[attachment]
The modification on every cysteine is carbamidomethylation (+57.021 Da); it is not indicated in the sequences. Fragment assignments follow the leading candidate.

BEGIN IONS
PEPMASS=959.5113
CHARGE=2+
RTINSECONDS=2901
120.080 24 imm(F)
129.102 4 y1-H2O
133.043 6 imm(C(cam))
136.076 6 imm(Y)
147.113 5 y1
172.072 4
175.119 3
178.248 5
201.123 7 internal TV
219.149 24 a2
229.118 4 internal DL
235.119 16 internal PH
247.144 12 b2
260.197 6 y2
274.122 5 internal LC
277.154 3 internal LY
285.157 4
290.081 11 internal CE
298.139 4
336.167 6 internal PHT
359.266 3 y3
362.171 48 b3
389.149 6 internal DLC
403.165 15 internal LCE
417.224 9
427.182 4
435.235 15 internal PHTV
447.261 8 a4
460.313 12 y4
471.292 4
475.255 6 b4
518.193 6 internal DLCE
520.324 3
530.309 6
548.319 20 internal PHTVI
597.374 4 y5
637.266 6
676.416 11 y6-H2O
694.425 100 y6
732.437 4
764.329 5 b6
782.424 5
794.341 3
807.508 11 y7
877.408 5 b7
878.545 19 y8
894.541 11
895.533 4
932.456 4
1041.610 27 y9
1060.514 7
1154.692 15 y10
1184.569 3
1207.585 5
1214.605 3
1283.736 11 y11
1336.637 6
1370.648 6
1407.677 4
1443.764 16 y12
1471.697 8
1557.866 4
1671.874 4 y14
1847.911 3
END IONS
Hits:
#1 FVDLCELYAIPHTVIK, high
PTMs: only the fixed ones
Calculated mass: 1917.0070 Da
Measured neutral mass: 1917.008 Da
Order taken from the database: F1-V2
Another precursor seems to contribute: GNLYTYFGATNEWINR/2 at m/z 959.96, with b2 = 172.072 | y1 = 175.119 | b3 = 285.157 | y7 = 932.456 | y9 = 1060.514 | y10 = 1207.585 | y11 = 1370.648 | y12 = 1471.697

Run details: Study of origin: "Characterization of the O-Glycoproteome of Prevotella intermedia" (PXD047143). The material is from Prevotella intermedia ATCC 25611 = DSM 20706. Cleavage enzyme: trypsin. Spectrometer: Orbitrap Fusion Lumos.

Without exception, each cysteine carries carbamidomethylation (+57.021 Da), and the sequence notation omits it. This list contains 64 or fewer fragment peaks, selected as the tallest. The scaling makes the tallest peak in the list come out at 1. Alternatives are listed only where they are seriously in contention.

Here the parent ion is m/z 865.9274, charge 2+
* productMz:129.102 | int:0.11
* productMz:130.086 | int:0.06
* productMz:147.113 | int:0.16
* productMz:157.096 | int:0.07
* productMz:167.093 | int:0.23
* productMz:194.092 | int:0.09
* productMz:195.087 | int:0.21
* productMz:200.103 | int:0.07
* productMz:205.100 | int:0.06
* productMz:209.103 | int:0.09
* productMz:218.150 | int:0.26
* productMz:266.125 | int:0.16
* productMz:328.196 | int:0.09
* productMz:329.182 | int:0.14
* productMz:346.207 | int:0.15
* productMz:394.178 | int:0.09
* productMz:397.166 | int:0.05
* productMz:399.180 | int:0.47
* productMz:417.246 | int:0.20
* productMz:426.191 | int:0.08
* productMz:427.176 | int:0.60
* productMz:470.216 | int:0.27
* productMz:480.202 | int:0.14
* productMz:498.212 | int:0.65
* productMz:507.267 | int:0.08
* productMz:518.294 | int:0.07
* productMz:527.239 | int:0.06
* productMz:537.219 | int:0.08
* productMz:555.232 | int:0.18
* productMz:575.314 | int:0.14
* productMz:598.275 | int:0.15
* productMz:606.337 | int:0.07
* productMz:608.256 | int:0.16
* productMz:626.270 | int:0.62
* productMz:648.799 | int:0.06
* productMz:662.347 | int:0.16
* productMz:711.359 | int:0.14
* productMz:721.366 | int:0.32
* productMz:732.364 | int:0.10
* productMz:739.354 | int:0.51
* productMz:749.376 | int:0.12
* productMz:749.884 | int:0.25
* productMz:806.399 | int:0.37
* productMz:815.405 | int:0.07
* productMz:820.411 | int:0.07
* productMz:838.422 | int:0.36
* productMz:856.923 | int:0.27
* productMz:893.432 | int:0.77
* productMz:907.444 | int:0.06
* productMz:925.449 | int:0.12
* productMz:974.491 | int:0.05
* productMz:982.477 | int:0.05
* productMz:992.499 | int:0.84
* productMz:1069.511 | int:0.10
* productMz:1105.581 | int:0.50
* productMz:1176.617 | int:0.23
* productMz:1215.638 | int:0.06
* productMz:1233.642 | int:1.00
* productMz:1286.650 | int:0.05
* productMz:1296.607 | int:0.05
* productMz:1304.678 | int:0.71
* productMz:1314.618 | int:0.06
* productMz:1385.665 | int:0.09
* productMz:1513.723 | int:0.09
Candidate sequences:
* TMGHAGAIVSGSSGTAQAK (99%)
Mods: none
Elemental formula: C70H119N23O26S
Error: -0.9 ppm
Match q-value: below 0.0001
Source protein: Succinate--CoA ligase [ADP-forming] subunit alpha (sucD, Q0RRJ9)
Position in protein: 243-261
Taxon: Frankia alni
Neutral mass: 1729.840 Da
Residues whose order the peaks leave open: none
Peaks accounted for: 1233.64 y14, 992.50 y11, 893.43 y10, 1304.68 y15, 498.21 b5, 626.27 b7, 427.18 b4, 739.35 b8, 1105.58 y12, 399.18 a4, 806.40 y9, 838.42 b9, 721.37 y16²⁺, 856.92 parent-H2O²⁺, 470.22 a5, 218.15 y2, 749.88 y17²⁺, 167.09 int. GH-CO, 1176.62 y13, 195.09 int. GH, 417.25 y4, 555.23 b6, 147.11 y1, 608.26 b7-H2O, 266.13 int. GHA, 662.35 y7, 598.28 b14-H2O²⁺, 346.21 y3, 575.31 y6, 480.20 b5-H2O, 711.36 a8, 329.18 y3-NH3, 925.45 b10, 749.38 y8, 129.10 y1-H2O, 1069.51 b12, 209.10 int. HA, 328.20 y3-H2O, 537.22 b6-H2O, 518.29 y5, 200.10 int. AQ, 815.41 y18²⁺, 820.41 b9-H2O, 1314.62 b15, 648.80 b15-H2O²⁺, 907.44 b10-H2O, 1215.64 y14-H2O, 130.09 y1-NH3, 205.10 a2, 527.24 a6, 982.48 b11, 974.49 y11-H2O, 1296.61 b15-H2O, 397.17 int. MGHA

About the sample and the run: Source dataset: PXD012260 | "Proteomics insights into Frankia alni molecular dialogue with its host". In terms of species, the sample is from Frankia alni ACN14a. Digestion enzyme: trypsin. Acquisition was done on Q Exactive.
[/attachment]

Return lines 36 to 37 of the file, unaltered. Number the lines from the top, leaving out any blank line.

475.255 6 b4
518.193 6 internal DLCE